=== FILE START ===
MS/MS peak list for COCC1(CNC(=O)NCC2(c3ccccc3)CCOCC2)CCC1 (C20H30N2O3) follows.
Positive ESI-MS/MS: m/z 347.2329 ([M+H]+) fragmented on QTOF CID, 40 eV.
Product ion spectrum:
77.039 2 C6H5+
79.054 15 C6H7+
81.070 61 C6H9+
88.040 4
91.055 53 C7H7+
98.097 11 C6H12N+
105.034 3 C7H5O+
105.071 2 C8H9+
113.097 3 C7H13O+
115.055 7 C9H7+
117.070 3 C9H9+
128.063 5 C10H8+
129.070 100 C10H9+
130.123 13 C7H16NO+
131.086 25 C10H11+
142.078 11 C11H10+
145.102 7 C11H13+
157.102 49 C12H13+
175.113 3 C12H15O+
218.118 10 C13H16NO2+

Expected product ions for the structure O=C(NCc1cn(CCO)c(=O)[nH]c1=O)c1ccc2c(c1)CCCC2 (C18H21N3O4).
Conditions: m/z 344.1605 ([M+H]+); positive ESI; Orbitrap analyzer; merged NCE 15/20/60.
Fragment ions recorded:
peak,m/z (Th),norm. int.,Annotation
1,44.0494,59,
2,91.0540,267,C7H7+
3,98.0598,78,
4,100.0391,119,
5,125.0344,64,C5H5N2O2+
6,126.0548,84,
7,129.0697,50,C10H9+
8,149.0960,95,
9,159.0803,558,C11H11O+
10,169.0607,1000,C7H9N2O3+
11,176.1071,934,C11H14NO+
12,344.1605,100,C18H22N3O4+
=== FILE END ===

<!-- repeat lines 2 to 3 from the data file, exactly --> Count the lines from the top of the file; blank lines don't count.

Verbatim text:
Positive ESI-MS/MS: m/z 347.2329 ([M+H]+) fragmented on QTOF CID, 40 eV.
Product ion spectrum: